One particular highlight was when I did a live broadcast from the NSW v England match at the SCG, though the NSW Blues had much of the strength of an Australian side, with the inclusion of people like Glenn McGrath, Steve Waugh. Michael Bevan and Brett Lee. At the last minute Michael Slater was also included, replacing Mark Waugh who had an injured groin, which, because he had been fighting bushfires, had not had time to heal.
It’s just as well Slater was included because he scored more than 100 and thus was an important figure in NSW’s defeat of England. But he made us wait for the century, scoring only 1 or 2 runs at a time in the run-up to the century. And so the crowd became bored, resorting to Mexican waves (everywhere except the Members Stand), and to collecting huge stacks of plastic cups, forming large plastic “slinkies”, which the police confiscated until the crowd embarked on a mass civil disobedience bypassing the cup stacks through the crowd as the police approached. Ok… non-sport-fans you can come back now.
One of the most unusual things I did this year was going to a heterosexual Singles Party. When we arrived at about 8.15 pm (it started at 7.30), there were probably about 100 people standing around the room mingling. As we entered we were given name tags and a “task” for the night. Some people had tasks such as “find someone with a nice smile”, while mine was “find a woman with the matching special symbol on her card”. How difficult was that? So I gave up… (surprised?) and had a few drinks instead. As the party was held poolside at the Novotel at Sydney’s Darling Harbour, the theme for the night was “Hawaiian Cocktail Party”, we had dressed with “Hawaiian Shirts”. Most people just dressed according to their tastes and age. One woman looked like Frida in the “Take A Chance On Me” video clip, complete with that frizzy hair of hers at the time. Another looked like Bob Hawke’s wife, Blanche d’Apulget. There were lots of young chicks in their 20s and 30s (many of whom were incredibly short) and there were lots of young blokes in their 20s, 30s, and 40s (many of whom were incredibly bald). So, for the first part of the night, we checked out the eye candy. In case you were wondering… no I’m not on the turn, I was there to support a friend of mine who is “exploring the heterosexual side of his sexuality”. As for me, I was more interested in the cute farm boy called Patrick. So, while my friend, “explored the heterosexual side of his sexuality”, I drank and ate spring rolls. Actually, I think the DJ may have thought I was the token homosexual there and was using the music in an effort to get me to “come out”. First, there was Kylie, then Madonna, Alcazar and finally, “you are the Dancing Queen, young and sweet only 17”. That was it, I was on the dance floor within seconds. Curiously enough, almost all of the straight men left the dance floor when it came on. Maybe they didn’t like ABBA? Overall it was a good fun night, good conversation, a lovely setting, a few drinks, a bit of a perve, lots of spring rolls, although I’m not sure if I’d ever do it again.
As a single person, once again (hmmm), I have ventured into a number of bars this year. In Darwin, there are two bars: one of them is just like any other nightclub in a medium-sized Australian city (boring), while the other is a converted tram. It was just as I remembered it with Damien a few years ago, except this time a couple of people actually spoke to me, albeit briefly. Graeme and I also went to the monthly dance put on by “Coastal Connections” at the Wyong Tennis Club on the NSW Central Coast. Although I thought it was good fun, Graeme thought his excursion into “regional Australia” was dismal.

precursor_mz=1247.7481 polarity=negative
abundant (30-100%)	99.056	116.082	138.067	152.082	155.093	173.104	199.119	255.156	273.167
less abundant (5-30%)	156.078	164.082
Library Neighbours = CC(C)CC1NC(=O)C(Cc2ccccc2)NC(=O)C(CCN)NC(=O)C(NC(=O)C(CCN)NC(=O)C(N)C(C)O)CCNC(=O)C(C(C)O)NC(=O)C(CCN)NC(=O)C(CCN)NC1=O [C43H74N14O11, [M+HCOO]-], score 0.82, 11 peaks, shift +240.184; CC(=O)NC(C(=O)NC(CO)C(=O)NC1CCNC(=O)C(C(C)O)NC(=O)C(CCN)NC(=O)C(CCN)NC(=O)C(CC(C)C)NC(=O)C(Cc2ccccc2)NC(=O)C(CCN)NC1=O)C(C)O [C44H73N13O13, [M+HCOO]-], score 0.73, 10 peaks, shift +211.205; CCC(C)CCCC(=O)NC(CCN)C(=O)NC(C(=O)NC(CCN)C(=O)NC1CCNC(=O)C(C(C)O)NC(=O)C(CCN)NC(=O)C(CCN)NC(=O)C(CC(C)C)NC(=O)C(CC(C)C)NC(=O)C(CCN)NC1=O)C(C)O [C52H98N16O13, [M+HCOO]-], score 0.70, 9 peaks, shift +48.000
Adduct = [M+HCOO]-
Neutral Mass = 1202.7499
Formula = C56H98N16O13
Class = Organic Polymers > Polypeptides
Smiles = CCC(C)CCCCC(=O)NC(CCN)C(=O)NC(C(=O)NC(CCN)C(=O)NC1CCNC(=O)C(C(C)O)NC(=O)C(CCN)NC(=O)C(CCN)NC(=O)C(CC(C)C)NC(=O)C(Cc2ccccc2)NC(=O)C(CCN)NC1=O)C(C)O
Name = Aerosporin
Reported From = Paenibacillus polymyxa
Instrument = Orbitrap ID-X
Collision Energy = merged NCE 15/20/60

Recently, Damien and I went to the opening of an exhibition at the Museum of Sydney. Unfortunately, although the exhibition was about a French explorer and it was opened by the French ambassador, there was not a drop of French champagne in sight. Hmmm. On arrival we were presented with a lei, in keeping with the South Pacific theme of the night. During the opening speeches, I was leaning against the wall, watching the proceedings when all of a sudden a face and voice appeared asking, “Do you mind if I borrow your wall”? It was Margaret Whitlam, the iconic wife of the former Australian Prime Minister. “If I don’t lean against a wall these days I fall over”, she said. When I replied, “Yes, I have the same problem”, she laughed. After a little while, someone asked Mrs Whitlam if she would like a chair and if she would like to sit with Mr Whitlam. She said something like, “Oh, I’ll have the chair, but I’ll be fine here thank you”. So we stood there with Margaret Whitlam on the chair in front of me. She became my new best friend with her witty remarks and wry observations about the ceremony underway. When a group of dancers came out with elaborate headgear, she commented, “Oh I wish they’d given us all those when we came in. Of course, you’d have difficulty keeping it on your head without sticking plaster”. During the kava-drinking ceremony, Mrs Whitlam observed that it “tastes like dirty dishwater” and thought it was hilarious when Mr Whitlam was given some to drink. “Dishwater”, she said. She was also amused to discover she had spent 30 years mispronouncing the name of a Tongan King and commented to the dancers and singers, “Look more West Samoan than Tongan”. After a while she and Mr Whitlam went to the book store, leaving her glass behind with a comment, “Can you look after that and make sure they fill it up by the time I get back”? I didn’t actually expect her to return, so I didn’t watch the glass, but when she did return she didn’t appear upset that I had neglected her wish. I asked her if she’d like some more and she replied, “Oh no, thank you… I’m fine”. At the end of the evening, she walked over to Mr Whitlam with the comment, “I’m just off to see what His Highness wants”. Shortly afterwards they left.